The current model suggests the involvement of multiple different factors. Research into florigen is predominately centred around the model organism and long day plant, Arabidopsis thaliana. Whilst much of the florigen pathways appear to be well conserved in other studied species, variations do exist. The mechanism may be broken down into three stages: photoperiod-regulated Initiation, signal Translocation via the phloem, and induction of Flowering at the shoot apical meristem.
In Arabidopsis, the signal is initiated by the production of messenger RNA (mRNA) coding a transcription factor called CONSTANS (CO). CO mRNA is produced approximately 12 hours after dawn, a cycle regulated by the plant's biological clock. This mRNA is then translated into CO protein. However CO protein is stable only in light, so levels stay low throughout short days and are only able to peak at dusk during long days when there is still a little light. CO protein promotes transcription of another gene called Flowering Locus T (FT). By this mechanism, CO protein may only reach levels capable of promoting FT transcription when exposed to long days. Hence the transmission of florigen, and so the induction of flowering, relies on a comparison between the plant's perception of day/night and its own internal biological clock.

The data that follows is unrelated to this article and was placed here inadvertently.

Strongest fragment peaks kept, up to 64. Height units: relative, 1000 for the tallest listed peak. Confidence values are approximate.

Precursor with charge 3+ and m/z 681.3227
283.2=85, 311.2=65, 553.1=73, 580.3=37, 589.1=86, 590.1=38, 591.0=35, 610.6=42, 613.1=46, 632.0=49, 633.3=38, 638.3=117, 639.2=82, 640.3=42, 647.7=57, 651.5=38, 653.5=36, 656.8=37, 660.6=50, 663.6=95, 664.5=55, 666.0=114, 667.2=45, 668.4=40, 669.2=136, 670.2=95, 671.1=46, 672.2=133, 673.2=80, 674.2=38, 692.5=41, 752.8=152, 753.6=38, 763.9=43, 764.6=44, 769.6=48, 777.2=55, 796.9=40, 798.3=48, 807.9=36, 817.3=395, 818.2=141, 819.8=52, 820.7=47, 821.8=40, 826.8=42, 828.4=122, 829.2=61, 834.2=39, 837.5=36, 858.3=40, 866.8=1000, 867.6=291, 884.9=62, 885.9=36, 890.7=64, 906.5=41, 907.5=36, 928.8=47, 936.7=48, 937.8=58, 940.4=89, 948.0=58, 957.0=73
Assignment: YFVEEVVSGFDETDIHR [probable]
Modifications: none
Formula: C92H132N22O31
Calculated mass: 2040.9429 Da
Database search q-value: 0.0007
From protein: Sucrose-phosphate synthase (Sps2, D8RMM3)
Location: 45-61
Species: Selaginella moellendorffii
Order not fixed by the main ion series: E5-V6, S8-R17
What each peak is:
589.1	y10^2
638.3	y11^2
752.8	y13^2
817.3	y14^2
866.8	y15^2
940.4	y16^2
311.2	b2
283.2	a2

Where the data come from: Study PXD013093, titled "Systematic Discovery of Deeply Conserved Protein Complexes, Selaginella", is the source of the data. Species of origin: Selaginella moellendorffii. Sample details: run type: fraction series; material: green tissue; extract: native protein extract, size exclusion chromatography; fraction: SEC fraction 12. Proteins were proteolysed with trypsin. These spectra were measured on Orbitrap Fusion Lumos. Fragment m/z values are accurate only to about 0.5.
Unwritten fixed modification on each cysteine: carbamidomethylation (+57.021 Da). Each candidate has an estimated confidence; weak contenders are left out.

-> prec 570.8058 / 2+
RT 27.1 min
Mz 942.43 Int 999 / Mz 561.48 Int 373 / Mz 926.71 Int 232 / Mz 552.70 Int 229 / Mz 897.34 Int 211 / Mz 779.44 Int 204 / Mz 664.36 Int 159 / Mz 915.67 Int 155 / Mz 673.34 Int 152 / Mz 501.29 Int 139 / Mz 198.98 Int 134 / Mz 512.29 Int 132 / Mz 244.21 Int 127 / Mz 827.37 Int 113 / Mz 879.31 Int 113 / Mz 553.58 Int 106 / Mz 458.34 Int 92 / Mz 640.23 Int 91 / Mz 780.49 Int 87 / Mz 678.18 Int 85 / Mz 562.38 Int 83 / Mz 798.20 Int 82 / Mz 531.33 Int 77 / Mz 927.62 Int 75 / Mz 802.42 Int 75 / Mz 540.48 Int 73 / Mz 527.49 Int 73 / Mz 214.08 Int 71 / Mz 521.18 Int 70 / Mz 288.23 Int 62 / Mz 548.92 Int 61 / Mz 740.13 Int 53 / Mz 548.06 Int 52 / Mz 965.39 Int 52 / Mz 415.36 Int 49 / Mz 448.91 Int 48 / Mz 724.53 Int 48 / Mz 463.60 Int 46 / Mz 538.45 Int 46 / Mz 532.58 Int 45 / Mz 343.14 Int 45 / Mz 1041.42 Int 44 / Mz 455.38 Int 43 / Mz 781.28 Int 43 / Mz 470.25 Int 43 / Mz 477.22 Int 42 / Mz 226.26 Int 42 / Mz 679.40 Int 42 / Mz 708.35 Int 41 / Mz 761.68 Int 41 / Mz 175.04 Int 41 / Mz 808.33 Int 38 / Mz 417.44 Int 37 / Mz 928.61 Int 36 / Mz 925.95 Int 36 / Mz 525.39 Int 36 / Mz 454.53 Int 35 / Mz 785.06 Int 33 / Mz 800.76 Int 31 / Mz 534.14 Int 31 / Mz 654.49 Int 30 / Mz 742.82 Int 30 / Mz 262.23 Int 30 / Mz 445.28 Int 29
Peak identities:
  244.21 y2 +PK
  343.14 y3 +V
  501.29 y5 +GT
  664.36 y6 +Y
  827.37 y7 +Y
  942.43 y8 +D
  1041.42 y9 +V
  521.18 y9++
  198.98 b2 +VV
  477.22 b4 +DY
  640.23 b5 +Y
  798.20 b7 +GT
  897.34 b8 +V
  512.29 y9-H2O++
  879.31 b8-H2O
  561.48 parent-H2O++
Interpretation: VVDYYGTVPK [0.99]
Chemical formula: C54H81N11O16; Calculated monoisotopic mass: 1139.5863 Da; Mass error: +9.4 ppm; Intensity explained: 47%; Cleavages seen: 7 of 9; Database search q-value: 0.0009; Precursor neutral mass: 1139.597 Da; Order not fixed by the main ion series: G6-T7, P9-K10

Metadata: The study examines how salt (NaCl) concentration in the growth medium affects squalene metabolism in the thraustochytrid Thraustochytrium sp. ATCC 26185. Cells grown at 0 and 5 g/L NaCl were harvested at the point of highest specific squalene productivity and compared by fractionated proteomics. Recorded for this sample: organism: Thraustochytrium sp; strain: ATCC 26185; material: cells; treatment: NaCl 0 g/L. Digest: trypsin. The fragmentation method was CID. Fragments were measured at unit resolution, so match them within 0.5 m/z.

The FT protein resulting from the short period of CO transcription factor activity is then transported via the phloem to the shoot apical meristem.
At the shoot apical meristem the FT protein is thought to interact with another transcription factor, FD protein, to activate floral identity genes, thus inducing flowering. Specifically, arrival of FT at the shoot apical meristem and formation of this FT/FD heterodimer is followed by the increased expression of: suppressor of over expression of constant 1 (SOC1), leafy, apetala 1, sepallata 3 and fruitiful.
Florigen was first described by Russian plant physiologist Mikhail Chailakhyan in 1937, who demonstrated that floral induction can be transmitted through a graft from an induced plant to one that has not been induced to flower. Anton Lang showed that several long-day plants and biennials could be made to flower by treatment with gibberellin, when grown under a non-flower-inducing photoperiod. This led to the suggestion that florigen may be made up of two classes of flowering hormones: Gibberellins and Anthesins. It was later postulated that during non-inducing photoperiods, long-day plants produce anthesin, but no gibberellin while short-day plants produce gibberellin but no anthesin. However, these findings did not account for the fact that short-day plants grown under non-inducing conditions will not cause flowering of grafted long-day plants that are also under no inductive conditions.